High blood pressure is associated with cardiovascular disease, such as heart attack and stroke. For the vast majority of cases of high blood pressure, there is no known cause. The condition is often associated with reduced flow of blood through small blood vessels in the skin and other parts of the body, a symptom which can get progressively worse if the hypertension is not treated. Studies have shown that the skin can actually help control blood pressure and using a certain product could help lower your levels.
Skin plays a surprising role in helping regulate blood pressure and heart rate, according to scientists.
The discovery was made with mice; however, researchers believe it is likely to be true with humans too.
The study, which was published in the open access journal eLife, researchers discovered that skin, the largest organ covering two square meters in humans, helps regulate blood pressure and heart rate in response to changes in the amount of oxygen available in the environment.
READ MORE- Why does hot weather make you tired?
Science Direct added: “To investigate what role the skin plays in the flow of blood through small vessels, a team of researchers from Cambridge and Sweden exposed mice to low-oxygen conditions.
“These mice had been genetically modified so that they are unable to produce certain HIF proteins in the skin.
“Researchers discovered that skin plays an important role in helping to control blood pressure.”
Professor Randall Johnson from the Department of Physiology, Development and Neuroscience at the University of Cambridge said: “Most research in these areas tends to look at the role played by organs such as the brain, heart and kidneys; and so we know very little about what role other tissue and organs play.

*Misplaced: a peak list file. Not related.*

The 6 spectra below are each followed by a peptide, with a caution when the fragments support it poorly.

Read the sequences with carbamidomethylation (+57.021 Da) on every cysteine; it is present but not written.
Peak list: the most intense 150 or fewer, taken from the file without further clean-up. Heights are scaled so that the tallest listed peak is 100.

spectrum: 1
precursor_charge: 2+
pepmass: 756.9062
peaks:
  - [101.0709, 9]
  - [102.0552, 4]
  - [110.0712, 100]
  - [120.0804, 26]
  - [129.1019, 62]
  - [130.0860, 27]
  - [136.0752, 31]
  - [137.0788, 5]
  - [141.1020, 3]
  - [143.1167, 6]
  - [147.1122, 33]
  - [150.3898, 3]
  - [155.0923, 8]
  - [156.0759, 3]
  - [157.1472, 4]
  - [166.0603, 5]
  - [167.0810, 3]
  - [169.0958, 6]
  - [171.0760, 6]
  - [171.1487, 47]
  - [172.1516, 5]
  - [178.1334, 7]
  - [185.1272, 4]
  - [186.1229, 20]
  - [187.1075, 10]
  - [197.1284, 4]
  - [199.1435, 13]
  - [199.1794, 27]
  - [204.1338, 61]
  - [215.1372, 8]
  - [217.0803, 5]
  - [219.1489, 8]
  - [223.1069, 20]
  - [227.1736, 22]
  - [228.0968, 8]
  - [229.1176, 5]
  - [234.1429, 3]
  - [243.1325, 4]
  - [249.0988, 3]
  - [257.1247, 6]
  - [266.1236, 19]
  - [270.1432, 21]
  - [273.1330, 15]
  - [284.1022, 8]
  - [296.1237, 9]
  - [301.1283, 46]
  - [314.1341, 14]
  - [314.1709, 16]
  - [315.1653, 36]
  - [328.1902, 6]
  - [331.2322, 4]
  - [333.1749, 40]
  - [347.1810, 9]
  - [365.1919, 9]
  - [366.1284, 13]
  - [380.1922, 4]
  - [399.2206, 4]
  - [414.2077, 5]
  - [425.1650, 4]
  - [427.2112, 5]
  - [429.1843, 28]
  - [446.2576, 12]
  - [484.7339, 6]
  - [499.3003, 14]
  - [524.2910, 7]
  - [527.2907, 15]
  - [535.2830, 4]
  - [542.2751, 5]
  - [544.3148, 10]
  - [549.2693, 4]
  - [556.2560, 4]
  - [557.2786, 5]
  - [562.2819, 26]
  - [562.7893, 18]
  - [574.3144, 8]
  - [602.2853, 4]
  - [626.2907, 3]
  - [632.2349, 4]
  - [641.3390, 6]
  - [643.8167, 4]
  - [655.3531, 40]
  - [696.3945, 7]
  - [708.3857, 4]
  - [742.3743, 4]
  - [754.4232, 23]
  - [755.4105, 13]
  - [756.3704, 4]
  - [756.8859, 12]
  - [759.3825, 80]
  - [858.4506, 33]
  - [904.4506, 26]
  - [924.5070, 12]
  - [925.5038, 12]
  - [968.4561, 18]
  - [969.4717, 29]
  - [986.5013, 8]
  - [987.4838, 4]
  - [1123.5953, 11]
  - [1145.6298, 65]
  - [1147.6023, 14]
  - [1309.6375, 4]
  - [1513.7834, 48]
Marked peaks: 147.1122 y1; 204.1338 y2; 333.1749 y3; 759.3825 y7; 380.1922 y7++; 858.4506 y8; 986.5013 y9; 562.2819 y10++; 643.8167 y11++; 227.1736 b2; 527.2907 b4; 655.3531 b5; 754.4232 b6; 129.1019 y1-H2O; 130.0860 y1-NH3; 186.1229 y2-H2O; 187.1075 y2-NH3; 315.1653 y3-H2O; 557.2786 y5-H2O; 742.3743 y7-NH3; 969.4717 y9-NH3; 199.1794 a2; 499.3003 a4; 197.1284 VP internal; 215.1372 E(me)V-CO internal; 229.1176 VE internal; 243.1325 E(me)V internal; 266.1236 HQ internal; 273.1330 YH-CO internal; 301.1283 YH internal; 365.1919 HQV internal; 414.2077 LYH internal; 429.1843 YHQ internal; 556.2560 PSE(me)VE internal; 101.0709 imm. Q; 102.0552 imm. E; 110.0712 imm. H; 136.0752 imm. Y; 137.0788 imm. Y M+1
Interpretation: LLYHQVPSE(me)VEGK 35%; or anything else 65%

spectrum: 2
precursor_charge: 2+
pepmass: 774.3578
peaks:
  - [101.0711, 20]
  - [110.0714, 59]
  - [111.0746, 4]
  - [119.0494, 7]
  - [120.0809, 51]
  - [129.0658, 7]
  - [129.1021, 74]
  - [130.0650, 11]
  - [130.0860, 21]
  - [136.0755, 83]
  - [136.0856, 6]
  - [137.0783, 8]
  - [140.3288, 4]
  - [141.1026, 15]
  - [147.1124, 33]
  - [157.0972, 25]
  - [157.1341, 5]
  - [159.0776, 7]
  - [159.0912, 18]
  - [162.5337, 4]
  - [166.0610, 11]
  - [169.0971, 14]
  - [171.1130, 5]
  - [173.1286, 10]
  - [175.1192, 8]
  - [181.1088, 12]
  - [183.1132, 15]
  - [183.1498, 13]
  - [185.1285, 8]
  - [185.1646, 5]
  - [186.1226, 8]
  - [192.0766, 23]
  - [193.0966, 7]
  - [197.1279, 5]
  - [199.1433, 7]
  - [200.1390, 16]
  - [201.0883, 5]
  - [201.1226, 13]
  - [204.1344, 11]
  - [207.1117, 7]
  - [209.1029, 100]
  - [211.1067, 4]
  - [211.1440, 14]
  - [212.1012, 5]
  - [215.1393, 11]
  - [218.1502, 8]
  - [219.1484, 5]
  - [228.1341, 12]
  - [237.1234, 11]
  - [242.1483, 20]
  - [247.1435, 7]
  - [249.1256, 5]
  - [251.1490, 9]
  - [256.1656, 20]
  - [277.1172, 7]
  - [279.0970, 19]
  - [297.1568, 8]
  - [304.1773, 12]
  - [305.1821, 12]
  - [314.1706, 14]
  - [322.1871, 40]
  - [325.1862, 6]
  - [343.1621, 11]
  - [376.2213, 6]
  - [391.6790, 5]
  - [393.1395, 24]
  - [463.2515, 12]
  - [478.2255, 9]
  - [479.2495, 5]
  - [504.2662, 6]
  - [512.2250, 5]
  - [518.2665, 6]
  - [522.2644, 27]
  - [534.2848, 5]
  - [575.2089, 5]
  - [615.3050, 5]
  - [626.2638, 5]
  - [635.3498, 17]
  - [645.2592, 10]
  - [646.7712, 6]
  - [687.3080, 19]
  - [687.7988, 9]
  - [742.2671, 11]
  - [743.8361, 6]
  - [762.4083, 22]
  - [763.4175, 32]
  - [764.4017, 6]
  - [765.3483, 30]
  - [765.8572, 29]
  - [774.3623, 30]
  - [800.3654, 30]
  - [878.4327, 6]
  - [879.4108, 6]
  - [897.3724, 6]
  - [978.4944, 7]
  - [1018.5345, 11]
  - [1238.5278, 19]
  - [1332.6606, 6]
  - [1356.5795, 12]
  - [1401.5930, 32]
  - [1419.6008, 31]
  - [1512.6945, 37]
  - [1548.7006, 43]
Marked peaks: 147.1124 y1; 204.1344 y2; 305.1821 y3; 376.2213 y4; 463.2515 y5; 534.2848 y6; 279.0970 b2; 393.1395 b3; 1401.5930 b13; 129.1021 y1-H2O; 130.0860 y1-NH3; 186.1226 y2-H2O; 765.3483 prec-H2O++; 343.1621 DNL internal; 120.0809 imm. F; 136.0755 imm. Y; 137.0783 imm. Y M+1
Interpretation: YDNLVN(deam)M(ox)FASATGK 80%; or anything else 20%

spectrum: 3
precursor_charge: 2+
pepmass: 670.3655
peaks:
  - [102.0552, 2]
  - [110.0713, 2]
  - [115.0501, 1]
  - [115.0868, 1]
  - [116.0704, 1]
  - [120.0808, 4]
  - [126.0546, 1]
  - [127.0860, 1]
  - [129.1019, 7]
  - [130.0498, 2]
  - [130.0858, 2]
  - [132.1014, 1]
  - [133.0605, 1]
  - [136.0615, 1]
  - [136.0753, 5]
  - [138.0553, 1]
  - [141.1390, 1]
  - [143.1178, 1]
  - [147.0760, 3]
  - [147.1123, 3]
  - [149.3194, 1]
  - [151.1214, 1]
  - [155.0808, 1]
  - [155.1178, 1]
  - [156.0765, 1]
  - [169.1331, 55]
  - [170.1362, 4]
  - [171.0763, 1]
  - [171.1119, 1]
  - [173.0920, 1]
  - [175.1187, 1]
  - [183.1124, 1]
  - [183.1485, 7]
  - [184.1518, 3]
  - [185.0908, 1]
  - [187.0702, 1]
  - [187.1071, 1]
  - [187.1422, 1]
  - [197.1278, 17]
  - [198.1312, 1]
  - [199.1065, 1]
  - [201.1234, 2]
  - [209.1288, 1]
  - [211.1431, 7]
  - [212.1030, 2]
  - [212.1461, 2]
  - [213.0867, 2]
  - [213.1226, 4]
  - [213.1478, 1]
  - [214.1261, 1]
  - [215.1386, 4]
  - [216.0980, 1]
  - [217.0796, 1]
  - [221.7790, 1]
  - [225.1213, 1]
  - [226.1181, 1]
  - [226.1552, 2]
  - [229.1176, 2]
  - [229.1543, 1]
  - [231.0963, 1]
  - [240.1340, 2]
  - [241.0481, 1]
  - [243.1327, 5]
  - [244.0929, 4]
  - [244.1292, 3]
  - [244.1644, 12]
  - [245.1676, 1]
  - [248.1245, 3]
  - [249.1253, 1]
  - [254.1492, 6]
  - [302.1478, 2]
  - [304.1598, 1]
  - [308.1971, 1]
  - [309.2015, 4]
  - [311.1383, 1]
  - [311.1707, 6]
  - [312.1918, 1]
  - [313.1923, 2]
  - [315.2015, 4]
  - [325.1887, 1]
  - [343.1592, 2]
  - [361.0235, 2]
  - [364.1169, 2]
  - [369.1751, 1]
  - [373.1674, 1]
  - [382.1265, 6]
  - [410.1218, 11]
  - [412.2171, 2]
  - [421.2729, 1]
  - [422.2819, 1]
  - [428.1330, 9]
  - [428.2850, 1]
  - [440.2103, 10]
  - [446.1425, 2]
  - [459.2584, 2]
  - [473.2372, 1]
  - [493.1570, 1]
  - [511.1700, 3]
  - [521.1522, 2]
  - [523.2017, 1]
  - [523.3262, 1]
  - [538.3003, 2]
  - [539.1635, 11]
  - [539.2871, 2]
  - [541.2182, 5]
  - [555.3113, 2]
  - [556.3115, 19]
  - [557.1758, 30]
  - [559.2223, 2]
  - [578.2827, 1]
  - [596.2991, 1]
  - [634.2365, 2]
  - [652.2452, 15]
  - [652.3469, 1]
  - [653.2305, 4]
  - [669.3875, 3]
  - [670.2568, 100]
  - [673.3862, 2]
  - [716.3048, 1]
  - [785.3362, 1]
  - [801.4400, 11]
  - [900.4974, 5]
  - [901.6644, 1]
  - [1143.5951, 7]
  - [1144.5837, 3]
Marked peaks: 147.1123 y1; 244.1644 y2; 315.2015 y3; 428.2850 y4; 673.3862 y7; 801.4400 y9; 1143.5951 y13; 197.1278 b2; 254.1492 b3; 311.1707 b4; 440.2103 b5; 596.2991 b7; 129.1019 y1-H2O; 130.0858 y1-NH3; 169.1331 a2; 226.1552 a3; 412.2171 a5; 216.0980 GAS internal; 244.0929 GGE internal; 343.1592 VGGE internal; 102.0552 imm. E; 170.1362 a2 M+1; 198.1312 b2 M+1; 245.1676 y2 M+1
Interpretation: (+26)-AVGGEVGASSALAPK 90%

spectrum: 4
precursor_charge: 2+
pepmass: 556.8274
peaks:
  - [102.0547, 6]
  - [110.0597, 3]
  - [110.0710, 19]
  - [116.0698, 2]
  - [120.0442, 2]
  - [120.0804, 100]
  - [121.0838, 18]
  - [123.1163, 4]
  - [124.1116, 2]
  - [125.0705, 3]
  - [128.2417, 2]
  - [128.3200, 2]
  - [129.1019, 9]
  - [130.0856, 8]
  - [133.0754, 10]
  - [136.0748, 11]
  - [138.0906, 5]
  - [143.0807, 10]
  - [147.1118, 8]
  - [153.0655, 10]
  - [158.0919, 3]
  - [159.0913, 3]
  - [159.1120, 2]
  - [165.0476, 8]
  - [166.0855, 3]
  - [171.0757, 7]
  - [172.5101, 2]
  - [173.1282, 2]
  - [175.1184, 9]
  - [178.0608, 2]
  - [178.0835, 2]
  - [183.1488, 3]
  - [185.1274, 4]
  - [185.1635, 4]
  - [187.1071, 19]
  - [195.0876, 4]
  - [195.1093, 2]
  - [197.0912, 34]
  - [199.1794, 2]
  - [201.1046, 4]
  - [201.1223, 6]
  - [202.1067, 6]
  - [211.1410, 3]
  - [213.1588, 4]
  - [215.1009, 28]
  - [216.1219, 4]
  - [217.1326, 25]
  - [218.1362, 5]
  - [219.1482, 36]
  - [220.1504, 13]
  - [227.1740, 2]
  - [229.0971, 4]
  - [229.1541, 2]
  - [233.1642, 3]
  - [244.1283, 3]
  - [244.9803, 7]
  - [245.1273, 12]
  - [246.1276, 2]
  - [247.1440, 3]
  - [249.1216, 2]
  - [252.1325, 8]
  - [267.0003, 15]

“Our study was set up to understand the feedback loop between skin and the cardiovascular system.
“By working with mice, we were able to manipulate key genes involved in this loop.”
How to improve the skin and lower your blood pressure reading
Magnesium cream rubbed into the skin could be used as an alternative to medication to help combat high blood pressure and therefore lower readings, a study has found.
Lindsy Kass, of the University of Hertfordshire, said: “Many people do not like taking pills or have difficulty swallowing them.
“But a cream could be used easily on a daily basis – for example by rubbing it into the skin after showering.
“Low magnesium intake has been shown to cause many health problems, including high blood pressure and cardiovascular issues, so these creams could potentially be a good way to contribute to the increase in magnesium levels and therefore help in reducing the associated health problems.”